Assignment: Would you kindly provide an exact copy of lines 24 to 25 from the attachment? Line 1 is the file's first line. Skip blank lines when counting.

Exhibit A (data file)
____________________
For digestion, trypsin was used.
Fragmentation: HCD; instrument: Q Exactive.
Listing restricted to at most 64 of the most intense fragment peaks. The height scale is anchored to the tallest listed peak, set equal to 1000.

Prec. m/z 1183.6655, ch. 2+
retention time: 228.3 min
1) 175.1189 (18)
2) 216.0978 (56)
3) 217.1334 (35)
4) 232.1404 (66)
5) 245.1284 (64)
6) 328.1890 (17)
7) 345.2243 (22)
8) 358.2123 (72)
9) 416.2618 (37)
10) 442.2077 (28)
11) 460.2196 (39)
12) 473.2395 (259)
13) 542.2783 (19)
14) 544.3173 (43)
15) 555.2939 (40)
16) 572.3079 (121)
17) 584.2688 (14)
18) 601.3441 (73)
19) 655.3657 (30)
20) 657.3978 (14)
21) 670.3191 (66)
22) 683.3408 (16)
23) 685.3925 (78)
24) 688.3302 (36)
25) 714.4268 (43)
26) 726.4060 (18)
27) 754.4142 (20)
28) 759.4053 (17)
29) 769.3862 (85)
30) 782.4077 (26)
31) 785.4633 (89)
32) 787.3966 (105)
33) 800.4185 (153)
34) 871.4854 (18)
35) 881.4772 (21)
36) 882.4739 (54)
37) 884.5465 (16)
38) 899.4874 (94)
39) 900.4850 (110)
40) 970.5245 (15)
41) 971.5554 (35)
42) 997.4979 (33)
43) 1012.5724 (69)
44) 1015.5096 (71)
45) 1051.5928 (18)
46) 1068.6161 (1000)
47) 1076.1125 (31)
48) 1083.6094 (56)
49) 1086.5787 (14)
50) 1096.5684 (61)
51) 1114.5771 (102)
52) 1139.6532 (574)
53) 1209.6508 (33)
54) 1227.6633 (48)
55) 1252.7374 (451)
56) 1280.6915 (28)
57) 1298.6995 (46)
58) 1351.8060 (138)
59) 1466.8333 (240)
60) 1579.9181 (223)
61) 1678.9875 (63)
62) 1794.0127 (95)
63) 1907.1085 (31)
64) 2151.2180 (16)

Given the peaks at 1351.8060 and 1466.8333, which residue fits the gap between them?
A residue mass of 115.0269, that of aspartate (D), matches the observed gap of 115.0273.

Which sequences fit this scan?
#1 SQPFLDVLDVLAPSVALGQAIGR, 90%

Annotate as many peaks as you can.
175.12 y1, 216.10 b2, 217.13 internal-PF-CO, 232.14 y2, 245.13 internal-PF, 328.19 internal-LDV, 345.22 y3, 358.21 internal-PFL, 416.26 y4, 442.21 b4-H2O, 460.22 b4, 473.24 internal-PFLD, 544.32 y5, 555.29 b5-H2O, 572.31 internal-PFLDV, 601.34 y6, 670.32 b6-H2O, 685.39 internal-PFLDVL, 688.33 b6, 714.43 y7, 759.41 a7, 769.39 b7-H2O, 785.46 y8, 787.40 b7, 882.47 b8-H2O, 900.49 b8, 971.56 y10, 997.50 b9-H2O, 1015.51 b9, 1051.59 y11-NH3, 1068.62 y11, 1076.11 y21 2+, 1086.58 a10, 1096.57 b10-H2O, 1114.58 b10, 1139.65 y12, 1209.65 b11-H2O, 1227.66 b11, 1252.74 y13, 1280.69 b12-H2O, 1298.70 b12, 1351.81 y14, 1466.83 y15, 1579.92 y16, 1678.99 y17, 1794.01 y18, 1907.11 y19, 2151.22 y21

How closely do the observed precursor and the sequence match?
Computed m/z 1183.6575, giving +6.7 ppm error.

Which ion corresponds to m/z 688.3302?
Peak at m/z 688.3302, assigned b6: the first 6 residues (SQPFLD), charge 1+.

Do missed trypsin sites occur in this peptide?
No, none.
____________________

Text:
19) 655.3657 (30)
20) 657.3978 (14)